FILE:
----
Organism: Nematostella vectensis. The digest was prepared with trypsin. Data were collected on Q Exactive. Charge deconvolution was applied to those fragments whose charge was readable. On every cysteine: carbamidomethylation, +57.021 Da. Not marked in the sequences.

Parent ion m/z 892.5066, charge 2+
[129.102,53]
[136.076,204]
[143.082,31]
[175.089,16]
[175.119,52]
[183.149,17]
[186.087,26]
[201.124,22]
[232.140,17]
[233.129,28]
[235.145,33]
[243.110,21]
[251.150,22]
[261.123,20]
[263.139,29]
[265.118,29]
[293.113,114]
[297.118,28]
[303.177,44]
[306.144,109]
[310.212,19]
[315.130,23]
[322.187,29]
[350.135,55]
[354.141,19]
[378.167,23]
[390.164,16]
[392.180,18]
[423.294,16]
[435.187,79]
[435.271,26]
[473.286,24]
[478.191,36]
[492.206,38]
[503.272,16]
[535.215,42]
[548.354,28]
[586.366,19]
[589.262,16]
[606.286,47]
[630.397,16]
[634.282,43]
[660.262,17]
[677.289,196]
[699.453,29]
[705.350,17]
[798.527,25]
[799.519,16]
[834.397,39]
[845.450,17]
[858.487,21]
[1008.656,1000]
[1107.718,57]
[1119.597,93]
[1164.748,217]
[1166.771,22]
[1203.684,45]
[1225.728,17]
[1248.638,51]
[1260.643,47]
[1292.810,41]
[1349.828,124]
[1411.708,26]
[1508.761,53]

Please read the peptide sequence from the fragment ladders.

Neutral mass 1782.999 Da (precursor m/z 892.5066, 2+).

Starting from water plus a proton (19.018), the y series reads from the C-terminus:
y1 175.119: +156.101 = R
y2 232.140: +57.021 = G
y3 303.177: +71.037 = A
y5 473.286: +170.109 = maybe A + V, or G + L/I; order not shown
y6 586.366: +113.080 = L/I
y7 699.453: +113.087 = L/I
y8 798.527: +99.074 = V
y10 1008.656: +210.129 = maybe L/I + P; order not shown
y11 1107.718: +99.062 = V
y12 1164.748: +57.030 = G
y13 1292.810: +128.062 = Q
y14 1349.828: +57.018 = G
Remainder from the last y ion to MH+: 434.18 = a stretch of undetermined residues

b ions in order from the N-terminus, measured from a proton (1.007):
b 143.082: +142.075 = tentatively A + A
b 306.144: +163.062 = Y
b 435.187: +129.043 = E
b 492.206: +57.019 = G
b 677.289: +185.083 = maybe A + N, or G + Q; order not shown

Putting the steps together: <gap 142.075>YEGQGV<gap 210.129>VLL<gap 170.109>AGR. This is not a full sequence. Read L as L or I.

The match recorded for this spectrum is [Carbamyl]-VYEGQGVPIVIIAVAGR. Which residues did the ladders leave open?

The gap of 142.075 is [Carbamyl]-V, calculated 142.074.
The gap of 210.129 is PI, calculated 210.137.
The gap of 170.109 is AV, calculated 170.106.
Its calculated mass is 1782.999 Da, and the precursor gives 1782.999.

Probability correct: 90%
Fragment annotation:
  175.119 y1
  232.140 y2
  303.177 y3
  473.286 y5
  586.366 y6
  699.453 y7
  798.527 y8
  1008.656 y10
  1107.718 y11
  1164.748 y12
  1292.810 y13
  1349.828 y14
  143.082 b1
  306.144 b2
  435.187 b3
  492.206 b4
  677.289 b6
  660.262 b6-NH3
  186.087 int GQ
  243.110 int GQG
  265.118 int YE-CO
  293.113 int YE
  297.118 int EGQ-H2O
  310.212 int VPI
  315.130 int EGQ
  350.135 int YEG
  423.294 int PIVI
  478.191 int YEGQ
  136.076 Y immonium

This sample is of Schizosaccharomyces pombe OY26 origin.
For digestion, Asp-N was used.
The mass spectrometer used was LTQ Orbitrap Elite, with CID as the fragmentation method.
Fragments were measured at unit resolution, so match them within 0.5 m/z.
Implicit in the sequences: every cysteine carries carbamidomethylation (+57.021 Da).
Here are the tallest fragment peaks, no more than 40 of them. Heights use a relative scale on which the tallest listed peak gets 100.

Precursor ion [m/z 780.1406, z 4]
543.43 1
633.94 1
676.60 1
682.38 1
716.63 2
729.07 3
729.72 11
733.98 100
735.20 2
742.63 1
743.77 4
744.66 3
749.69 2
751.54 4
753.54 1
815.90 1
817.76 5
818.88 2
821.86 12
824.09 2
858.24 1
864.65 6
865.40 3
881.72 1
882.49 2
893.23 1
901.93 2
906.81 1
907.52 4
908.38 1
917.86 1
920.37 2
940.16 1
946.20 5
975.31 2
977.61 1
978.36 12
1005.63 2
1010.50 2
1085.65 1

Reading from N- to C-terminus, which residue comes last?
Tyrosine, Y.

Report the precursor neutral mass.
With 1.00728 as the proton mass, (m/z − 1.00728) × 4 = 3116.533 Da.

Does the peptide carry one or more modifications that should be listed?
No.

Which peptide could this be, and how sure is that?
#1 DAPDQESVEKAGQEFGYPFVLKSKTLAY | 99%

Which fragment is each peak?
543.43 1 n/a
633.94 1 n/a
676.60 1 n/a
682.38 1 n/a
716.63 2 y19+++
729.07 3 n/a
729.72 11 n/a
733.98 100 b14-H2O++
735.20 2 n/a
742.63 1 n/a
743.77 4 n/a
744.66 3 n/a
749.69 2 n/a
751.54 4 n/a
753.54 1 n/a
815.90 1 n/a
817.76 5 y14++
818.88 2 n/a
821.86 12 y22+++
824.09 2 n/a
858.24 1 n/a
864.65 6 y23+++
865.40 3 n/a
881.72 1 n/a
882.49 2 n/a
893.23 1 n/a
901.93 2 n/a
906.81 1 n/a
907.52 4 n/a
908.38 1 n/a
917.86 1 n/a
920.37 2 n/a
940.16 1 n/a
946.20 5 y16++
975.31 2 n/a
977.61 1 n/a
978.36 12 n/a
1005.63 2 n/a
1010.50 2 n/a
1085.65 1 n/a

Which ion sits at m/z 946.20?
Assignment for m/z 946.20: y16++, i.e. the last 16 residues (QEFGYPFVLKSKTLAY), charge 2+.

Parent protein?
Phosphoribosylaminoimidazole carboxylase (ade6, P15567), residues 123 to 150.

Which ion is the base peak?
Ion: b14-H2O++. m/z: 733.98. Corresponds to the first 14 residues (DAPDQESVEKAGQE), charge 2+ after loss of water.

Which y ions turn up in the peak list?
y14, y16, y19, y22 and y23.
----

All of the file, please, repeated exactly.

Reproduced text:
Organism: Nematostella vectensis. The digest was prepared with trypsin. Data were collected on Q Exactive. Charge deconvolution was applied to those fragments whose charge was readable. On every cysteine: carbamidomethylation, +57.021 Da. Not marked in the sequences.

Parent ion m/z 892.5066, charge 2+
[129.102,53]
[136.076,204]
[143.082,31]
[175.089,16]
[175.119,52]
[183.149,17]
[186.087,26]
[201.124,22]
[232.140,17]
[233.129,28]
[235.145,33]
[243.110,21]
[251.150,22]
[261.123,20]
[263.139,29]
[265.118,29]
[293.113,114]
[297.118,28]
[303.177,44]
[306.144,109]
[310.212,19]
[315.130,23]
[322.187,29]
[350.135,55]
[354.141,19]
[378.167,23]
[390.164,16]
[392.180,18]
[423.294,16]
[435.187,79]
[435.271,26]
[473.286,24]
[478.191,36]
[492.206,38]
[503.272,16]
[535.215,42]
[548.354,28]
[586.366,19]
[589.262,16]
[606.286,47]
[630.397,16]
[634.282,43]
[660.262,17]
[677.289,196]
[699.453,29]
[705.350,17]
[798.527,25]
[799.519,16]
[834.397,39]
[845.450,17]
[858.487,21]
[1008.656,1000]
[1107.718,57]
[1119.597,93]
[1164.748,217]
[1166.771,22]
[1203.684,45]
[1225.728,17]
[1248.638,51]
[1260.643,47]
[1292.810,41]
[1349.828,124]
[1411.708,26]
[1508.761,53]

Please read the peptide sequence from the fragment ladders.

Neutral mass 1782.999 Da (precursor m/z 892.5066, 2+).

Starting from water plus a proton (19.018), the y series reads from the C-terminus:
y1 175.119: +156.101 = R
y2 232.140: +57.021 = G
y3 303.177: +71.037 = A
y5 473.286: +170.109 = maybe A + V, or G + L/I; order not shown
y6 586.366: +113.080 = L/I
y7 699.453: +113.087 = L/I
y8 798.527: +99.074 = V
y10 1008.656: +210.129 = maybe L/I + P; order not shown
y11 1107.718: +99.062 = V
y12 1164.748: +57.030 = G
y13 1292.810: +128.062 = Q
y14 1349.828: +57.018 = G
Remainder from the last y ion to MH+: 434.18 = a stretch of undetermined residues

b ions in order from the N-terminus, measured from a proton (1.007):
b 143.082: +142.075 = tentatively A + A
b 306.144: +163.062 = Y
b 435.187: +129.043 = E
b 492.206: +57.019 = G
b 677.289: +185.083 = maybe A + N, or G + Q; order not shown

Putting the steps together: <gap 142.075>YEGQGV<gap 210.129>VLL<gap 170.109>AGR. This is not a full sequence. Read L as L or I.

The match recorded for this spectrum is [Carbamyl]-VYEGQGVPIVIIAVAGR. Which residues did the ladders leave open?

The gap of 142.075 is [Carbamyl]-V, calculated 142.074.
The gap of 210.129 is PI, calculated 210.137.
The gap of 170.109 is AV, calculated 170.106.
Its calculated mass is 1782.999 Da, and the precursor gives 1782.999.

Probability correct: 90%
Fragment annotation:
  175.119 y1
  232.140 y2
  303.177 y3
  473.286 y5
  586.366 y6
  699.453 y7
  798.527 y8
  1008.656 y10
  1107.718 y11
  1164.748 y12
  1292.810 y13
  1349.828 y14
  143.082 b1
  306.144 b2
  435.187 b3
  492.206 b4
  677.289 b6
  660.262 b6-NH3
  186.087 int GQ
  243.110 int GQG
  265.118 int YE-CO
  293.113 int YE
  297.118 int EGQ-H2O
  310.212 int VPI
  315.130 int EGQ
  350.135 int YEG
  423.294 int PIVI
  478.191 int YEGQ
  136.076 Y immonium

This sample is of Schizosaccharomyces pombe OY26 origin.
For digestion, Asp-N was used.
The mass spectrometer used was LTQ Orbitrap Elite, with CID as the fragmentation method.
Fragments were measured at unit resolution, so match them within 0.5 m/z.
Implicit in the sequences: every cysteine carries carbamidomethylation (+57.021 Da).
Here are the tallest fragment peaks, no more than 40 of them. Heights use a relative scale on which the tallest listed peak gets 100.

Precursor ion [m/z 780.1406, z 4]
543.43 1
633.94 1
676.60 1
682.38 1
716.63 2
729.07 3
729.72 11
733.98 100
735.20 2
742.63 1
743.77 4
744.66 3
749.69 2
751.54 4
753.54 1
815.90 1
817.76 5
818.88 2
821.86 12
824.09 2
858.24 1
864.65 6
865.40 3
881.72 1
882.49 2
893.23 1
901.93 2
906.81 1
907.52 4
908.38 1
917.86 1
920.37 2
940.16 1
946.20 5
975.31 2
977.61 1
978.36 12
1005.63 2
1010.50 2
1085.65 1

Reading from N- to C-terminus, which residue comes last?
Tyrosine, Y.

Report the precursor neutral mass.
With 1.00728 as the proton mass, (m/z − 1.00728) × 4 = 3116.533 Da.

Does the peptide carry one or more modifications that should be listed?
No.

Which peptide could this be, and how sure is that?
#1 DAPDQESVEKAGQEFGYPFVLKSKTLAY | 99%

Which fragment is each peak?
543.43 1 n/a
633.94 1 n/a
676.60 1 n/a
682.38 1 n/a
716.63 2 y19+++
729.07 3 n/a
729.72 11 n/a
733.98 100 b14-H2O++
735.20 2 n/a
742.63 1 n/a
743.77 4 n/a
744.66 3 n/a
749.69 2 n/a
751.54 4 n/a
753.54 1 n/a
815.90 1 n/a
817.76 5 y14++
818.88 2 n/a
821.86 12 y22+++
824.09 2 n/a
858.24 1 n/a
864.65 6 y23+++
865.40 3 n/a
881.72 1 n/a
882.49 2 n/a
893.23 1 n/a
901.93 2 n/a
906.81 1 n/a
907.52 4 n/a
908.38 1 n/a
917.86 1 n/a
920.37 2 n/a
940.16 1 n/a
946.20 5 y16++
975.31 2 n/a
977.61 1 n/a
978.36 12 n/a
1005.63 2 n/a
1010.50 2 n/a
1085.65 1 n/a

Which ion sits at m/z 946.20?
Assignment for m/z 946.20: y16++, i.e. the last 16 residues (QEFGYPFVLKSKTLAY), charge 2+.

Parent protein?
Phosphoribosylaminoimidazole carboxylase (ade6, P15567), residues 123 to 150.

Which ion is the base peak?
Ion: b14-H2O++. m/z: 733.98. Corresponds to the first 14 residues (DAPDQESVEKAGQE), charge 2+ after loss of water.

Which y ions turn up in the peak list?
y14, y16, y19, y22 and y23.